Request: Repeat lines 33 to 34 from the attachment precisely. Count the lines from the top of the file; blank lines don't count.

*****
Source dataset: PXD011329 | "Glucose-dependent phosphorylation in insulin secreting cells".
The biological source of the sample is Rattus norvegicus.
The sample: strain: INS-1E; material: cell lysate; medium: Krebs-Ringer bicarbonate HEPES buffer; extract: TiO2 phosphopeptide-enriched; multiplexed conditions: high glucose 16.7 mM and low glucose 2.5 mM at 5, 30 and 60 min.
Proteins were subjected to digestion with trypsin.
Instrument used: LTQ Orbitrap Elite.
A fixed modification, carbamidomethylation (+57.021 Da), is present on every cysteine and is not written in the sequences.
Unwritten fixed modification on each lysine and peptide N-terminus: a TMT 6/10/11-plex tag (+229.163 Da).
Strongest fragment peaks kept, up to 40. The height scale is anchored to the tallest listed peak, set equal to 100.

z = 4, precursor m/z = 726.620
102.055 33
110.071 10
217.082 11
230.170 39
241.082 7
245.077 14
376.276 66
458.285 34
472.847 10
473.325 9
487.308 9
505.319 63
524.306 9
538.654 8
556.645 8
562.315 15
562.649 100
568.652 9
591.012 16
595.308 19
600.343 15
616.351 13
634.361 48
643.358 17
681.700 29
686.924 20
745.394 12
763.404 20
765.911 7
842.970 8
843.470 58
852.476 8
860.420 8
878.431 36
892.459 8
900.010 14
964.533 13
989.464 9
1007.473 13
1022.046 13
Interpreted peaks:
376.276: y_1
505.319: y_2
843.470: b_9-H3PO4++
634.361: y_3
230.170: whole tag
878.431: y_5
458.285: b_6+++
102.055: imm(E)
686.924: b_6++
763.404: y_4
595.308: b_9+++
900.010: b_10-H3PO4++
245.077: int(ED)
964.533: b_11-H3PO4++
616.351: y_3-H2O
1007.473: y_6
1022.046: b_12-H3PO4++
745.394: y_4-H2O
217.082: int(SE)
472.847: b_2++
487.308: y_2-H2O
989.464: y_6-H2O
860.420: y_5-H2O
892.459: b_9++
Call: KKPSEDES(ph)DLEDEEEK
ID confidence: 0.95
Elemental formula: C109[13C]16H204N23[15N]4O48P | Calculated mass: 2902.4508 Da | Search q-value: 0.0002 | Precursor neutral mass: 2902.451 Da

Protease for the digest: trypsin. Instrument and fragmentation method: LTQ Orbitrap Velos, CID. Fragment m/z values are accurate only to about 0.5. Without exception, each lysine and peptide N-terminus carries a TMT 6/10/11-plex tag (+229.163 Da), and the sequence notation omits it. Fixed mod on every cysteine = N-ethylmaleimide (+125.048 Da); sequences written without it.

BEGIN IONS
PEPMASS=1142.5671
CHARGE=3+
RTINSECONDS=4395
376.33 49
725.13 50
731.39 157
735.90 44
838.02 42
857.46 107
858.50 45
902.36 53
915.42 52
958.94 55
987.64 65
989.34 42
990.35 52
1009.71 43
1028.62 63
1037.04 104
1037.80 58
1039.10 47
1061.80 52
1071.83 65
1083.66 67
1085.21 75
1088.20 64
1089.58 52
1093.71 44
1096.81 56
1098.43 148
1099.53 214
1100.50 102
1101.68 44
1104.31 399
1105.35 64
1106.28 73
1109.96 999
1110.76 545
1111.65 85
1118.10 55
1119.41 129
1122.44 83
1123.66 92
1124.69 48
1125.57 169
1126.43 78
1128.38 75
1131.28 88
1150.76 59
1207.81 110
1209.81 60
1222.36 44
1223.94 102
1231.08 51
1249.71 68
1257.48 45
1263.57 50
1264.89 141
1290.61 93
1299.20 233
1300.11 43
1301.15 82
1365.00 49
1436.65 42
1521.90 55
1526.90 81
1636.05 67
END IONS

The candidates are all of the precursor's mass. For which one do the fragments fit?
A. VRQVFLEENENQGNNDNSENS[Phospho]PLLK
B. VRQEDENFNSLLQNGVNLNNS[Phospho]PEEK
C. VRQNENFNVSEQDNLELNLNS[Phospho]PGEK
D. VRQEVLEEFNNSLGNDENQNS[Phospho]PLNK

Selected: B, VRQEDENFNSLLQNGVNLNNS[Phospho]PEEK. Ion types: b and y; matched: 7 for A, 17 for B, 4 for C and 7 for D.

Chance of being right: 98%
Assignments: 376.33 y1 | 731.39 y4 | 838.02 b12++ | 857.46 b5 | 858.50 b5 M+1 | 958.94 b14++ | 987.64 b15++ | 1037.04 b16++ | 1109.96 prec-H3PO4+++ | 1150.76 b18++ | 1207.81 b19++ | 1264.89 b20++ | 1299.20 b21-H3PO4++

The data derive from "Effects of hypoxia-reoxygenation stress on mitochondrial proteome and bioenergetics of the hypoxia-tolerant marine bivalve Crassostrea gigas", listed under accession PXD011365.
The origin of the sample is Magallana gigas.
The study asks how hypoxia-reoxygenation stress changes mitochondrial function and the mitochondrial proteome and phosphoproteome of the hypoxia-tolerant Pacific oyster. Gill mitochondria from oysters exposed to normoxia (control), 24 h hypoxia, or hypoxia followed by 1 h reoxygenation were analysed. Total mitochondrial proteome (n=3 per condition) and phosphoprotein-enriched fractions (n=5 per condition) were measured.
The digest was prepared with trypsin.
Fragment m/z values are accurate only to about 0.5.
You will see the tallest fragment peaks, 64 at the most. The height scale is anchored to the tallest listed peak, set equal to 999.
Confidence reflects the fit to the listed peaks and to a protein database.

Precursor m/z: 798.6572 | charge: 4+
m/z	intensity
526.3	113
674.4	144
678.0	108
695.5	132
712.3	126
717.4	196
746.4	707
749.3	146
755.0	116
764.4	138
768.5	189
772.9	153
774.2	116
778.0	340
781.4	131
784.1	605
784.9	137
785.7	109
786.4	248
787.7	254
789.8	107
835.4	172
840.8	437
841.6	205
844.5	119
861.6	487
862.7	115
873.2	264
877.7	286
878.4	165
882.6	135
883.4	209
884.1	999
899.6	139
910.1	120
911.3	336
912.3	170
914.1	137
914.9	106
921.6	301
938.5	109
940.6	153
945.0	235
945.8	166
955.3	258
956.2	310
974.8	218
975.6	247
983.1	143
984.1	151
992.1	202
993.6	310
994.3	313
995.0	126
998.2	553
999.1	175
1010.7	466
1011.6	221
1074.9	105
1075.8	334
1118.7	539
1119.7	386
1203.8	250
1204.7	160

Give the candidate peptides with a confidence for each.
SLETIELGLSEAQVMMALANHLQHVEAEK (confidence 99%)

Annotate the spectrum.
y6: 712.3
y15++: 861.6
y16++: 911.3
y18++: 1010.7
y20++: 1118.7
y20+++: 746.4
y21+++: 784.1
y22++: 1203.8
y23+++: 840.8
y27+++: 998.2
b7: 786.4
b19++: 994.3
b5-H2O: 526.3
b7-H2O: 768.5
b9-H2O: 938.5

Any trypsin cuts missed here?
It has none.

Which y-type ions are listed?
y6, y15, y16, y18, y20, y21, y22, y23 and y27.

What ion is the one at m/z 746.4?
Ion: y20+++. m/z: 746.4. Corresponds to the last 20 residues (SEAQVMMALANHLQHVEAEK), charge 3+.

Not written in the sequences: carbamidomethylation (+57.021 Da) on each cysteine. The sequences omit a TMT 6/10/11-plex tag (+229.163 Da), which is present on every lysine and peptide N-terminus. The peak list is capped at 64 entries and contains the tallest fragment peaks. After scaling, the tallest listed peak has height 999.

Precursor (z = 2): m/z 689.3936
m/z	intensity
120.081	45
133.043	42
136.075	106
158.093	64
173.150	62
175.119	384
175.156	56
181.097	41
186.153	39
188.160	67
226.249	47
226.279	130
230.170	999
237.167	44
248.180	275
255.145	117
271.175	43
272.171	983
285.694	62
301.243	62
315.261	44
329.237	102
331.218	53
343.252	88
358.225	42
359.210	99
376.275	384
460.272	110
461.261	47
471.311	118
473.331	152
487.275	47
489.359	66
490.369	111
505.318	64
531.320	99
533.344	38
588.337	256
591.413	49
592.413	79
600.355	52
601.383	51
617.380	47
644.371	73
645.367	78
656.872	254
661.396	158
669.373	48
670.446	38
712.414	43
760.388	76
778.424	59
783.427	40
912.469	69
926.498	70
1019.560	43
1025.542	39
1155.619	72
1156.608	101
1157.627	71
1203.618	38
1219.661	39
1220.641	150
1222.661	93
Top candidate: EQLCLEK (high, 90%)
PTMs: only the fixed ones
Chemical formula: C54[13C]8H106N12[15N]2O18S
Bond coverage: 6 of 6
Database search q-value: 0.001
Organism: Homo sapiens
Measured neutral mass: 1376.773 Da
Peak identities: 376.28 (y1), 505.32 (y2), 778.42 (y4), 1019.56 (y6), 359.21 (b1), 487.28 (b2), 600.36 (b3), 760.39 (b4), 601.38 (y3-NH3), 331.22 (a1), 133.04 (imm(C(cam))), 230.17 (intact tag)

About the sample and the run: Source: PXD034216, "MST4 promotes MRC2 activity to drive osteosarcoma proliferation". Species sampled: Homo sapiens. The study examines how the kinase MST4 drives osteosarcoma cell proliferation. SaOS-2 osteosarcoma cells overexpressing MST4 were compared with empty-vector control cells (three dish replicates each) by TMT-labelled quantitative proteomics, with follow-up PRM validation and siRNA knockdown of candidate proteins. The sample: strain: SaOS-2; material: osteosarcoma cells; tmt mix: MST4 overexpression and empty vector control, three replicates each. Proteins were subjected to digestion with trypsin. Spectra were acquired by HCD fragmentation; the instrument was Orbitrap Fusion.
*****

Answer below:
643.358 17
681.700 29